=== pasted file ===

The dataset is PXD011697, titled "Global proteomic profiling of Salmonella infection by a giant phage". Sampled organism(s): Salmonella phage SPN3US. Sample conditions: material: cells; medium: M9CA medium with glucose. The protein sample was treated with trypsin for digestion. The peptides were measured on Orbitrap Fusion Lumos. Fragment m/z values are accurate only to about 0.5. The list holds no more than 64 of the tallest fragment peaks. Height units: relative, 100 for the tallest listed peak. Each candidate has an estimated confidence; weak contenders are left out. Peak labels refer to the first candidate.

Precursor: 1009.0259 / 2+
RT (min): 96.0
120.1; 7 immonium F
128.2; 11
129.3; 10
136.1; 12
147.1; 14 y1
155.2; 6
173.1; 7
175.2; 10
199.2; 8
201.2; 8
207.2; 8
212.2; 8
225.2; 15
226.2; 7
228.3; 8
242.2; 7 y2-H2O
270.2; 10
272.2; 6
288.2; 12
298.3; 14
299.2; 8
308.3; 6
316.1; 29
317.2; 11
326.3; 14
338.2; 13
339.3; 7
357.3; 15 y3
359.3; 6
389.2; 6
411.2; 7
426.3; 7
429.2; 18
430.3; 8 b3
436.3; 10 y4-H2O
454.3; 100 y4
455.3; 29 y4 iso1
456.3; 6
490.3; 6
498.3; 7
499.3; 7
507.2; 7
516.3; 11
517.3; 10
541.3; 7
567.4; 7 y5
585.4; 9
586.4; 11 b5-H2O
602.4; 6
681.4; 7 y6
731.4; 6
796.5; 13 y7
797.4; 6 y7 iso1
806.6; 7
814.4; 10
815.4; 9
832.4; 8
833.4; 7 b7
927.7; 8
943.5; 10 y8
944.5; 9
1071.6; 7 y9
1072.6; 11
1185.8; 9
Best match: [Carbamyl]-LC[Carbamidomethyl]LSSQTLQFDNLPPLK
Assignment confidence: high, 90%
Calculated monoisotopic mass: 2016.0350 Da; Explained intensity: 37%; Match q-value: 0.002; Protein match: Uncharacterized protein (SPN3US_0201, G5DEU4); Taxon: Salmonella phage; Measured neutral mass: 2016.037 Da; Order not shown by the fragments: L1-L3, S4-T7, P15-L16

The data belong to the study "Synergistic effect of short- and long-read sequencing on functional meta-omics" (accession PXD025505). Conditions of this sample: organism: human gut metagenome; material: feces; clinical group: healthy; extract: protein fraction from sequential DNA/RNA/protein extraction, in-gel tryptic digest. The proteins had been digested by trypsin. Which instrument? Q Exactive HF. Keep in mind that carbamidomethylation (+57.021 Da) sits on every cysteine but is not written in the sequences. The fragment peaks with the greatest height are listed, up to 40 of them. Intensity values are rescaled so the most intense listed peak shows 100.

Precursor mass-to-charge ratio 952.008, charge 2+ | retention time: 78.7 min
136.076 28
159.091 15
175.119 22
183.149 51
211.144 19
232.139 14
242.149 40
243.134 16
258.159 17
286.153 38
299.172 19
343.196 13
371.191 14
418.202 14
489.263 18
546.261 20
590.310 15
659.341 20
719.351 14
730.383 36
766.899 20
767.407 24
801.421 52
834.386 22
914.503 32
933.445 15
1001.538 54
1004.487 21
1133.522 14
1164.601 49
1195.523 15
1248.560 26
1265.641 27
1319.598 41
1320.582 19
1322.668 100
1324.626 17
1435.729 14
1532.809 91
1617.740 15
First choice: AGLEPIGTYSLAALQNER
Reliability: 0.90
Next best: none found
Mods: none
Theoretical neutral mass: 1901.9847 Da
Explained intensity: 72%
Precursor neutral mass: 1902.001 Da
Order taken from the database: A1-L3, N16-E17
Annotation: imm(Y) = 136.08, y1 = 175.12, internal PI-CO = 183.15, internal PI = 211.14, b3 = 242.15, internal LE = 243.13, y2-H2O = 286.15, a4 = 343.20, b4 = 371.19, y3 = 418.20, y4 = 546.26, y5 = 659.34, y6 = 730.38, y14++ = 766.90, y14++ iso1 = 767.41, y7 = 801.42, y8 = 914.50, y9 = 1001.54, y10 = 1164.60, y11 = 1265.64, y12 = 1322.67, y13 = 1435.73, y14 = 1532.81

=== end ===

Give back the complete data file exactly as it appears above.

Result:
The dataset is PXD011697, titled "Global proteomic profiling of Salmonella infection by a giant phage". Sampled organism(s): Salmonella phage SPN3US. Sample conditions: material: cells; medium: M9CA medium with glucose. The protein sample was treated with trypsin for digestion. The peptides were measured on Orbitrap Fusion Lumos. Fragment m/z values are accurate only to about 0.5. The list holds no more than 64 of the tallest fragment peaks. Height units: relative, 100 for the tallest listed peak. Each candidate has an estimated confidence; weak contenders are left out. Peak labels refer to the first candidate.

Precursor: 1009.0259 / 2+
RT (min): 96.0
120.1; 7 immonium F
128.2; 11
129.3; 10
136.1; 12
147.1; 14 y1
155.2; 6
173.1; 7
175.2; 10
199.2; 8
201.2; 8
207.2; 8
212.2; 8
225.2; 15
226.2; 7
228.3; 8
242.2; 7 y2-H2O
270.2; 10
272.2; 6
288.2; 12
298.3; 14
299.2; 8
308.3; 6
316.1; 29
317.2; 11
326.3; 14
338.2; 13
339.3; 7
357.3; 15 y3
359.3; 6
389.2; 6
411.2; 7
426.3; 7
429.2; 18
430.3; 8 b3
436.3; 10 y4-H2O
454.3; 100 y4
455.3; 29 y4 iso1
456.3; 6
490.3; 6
498.3; 7
499.3; 7
507.2; 7
516.3; 11
517.3; 10
541.3; 7
567.4; 7 y5
585.4; 9
586.4; 11 b5-H2O
602.4; 6
681.4; 7 y6
731.4; 6
796.5; 13 y7
797.4; 6 y7 iso1
806.6; 7
814.4; 10
815.4; 9
832.4; 8
833.4; 7 b7
927.7; 8
943.5; 10 y8
944.5; 9
1071.6; 7 y9
1072.6; 11
1185.8; 9
Best match: [Carbamyl]-LC[Carbamidomethyl]LSSQTLQFDNLPPLK
Assignment confidence: high, 90%
Calculated monoisotopic mass: 2016.0350 Da; Explained intensity: 37%; Match q-value: 0.002; Protein match: Uncharacterized protein (SPN3US_0201, G5DEU4); Taxon: Salmonella phage; Measured neutral mass: 2016.037 Da; Order not shown by the fragments: L1-L3, S4-T7, P15-L16

The data belong to the study "Synergistic effect of short- and long-read sequencing on functional meta-omics" (accession PXD025505). Conditions of this sample: organism: human gut metagenome; material: feces; clinical group: healthy; extract: protein fraction from sequential DNA/RNA/protein extraction, in-gel tryptic digest. The proteins had been digested by trypsin. Which instrument? Q Exactive HF. Keep in mind that carbamidomethylation (+57.021 Da) sits on every cysteine but is not written in the sequences. The fragment peaks with the greatest height are listed, up to 40 of them. Intensity values are rescaled so the most intense listed peak shows 100.

Precursor mass-to-charge ratio 952.008, charge 2+ | retention time: 78.7 min
136.076 28
159.091 15
175.119 22
183.149 51
211.144 19
232.139 14
242.149 40
243.134 16
258.159 17
286.153 38
299.172 19
343.196 13
371.191 14
418.202 14
489.263 18
546.261 20
590.310 15
659.341 20
719.351 14
730.383 36
766.899 20
767.407 24
801.421 52
834.386 22
914.503 32
933.445 15
1001.538 54
1004.487 21
1133.522 14
1164.601 49
1195.523 15
1248.560 26
1265.641 27
1319.598 41
1320.582 19
1322.668 100
1324.626 17
1435.729 14
1532.809 91
1617.740 15
First choice: AGLEPIGTYSLAALQNER
Reliability: 0.90
Next best: none found
Mods: none
Theoretical neutral mass: 1901.9847 Da
Explained intensity: 72%
Precursor neutral mass: 1902.001 Da
Order taken from the database: A1-L3, N16-E17
Annotation: imm(Y) = 136.08, y1 = 175.12, internal PI-CO = 183.15, internal PI = 211.14, b3 = 242.15, internal LE = 243.13, y2-H2O = 286.15, a4 = 343.20, b4 = 371.19, y3 = 418.20, y4 = 546.26, y5 = 659.34, y6 = 730.38, y14++ = 766.90, y14++ iso1 = 767.41, y7 = 801.42, y8 = 914.50, y9 = 1001.54, y10 = 1164.60, y11 = 1265.64, y12 = 1322.67, y13 = 1435.73, y14 = 1532.81